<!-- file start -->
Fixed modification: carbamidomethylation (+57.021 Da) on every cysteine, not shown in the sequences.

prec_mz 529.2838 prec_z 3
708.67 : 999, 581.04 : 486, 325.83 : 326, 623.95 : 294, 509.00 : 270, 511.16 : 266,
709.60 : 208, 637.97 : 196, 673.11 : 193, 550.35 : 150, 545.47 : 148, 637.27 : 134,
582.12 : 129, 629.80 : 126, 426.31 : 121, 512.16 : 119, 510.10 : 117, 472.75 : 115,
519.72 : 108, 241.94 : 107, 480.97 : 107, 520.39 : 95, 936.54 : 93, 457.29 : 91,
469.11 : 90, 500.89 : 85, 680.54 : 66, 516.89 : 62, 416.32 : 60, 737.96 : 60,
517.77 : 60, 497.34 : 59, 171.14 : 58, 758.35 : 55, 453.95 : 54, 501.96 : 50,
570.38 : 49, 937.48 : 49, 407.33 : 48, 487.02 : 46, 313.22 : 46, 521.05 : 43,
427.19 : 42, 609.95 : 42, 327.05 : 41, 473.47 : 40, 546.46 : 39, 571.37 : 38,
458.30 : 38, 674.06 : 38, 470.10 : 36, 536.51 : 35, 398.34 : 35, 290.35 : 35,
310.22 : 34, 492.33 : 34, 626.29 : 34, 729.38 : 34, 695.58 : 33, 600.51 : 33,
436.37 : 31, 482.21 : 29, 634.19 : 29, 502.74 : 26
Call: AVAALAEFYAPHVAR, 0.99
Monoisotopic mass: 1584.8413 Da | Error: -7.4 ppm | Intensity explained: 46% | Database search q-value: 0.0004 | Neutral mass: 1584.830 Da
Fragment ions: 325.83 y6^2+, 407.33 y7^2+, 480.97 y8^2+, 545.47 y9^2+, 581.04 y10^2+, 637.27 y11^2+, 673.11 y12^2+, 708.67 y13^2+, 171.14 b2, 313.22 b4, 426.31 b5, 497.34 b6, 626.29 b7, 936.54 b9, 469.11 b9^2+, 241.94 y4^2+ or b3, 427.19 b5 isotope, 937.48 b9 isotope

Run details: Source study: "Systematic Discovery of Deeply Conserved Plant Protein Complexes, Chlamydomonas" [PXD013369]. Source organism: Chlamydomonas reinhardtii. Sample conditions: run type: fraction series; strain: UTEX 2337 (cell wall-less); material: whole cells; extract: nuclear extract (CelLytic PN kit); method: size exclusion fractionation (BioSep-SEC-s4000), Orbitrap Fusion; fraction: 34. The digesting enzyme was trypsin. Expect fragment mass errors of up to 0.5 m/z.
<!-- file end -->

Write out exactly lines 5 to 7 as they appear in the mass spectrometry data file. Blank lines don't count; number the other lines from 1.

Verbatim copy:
582.12 : 129, 629.80 : 126, 426.31 : 121, 512.16 : 119, 510.10 : 117, 472.75 : 115,
519.72 : 108, 241.94 : 107, 480.97 : 107, 520.39 : 95, 936.54 : 93, 457.29 : 91,
469.11 : 90, 500.89 : 85, 680.54 : 66, 516.89 : 62, 416.32 : 60, 737.96 : 60,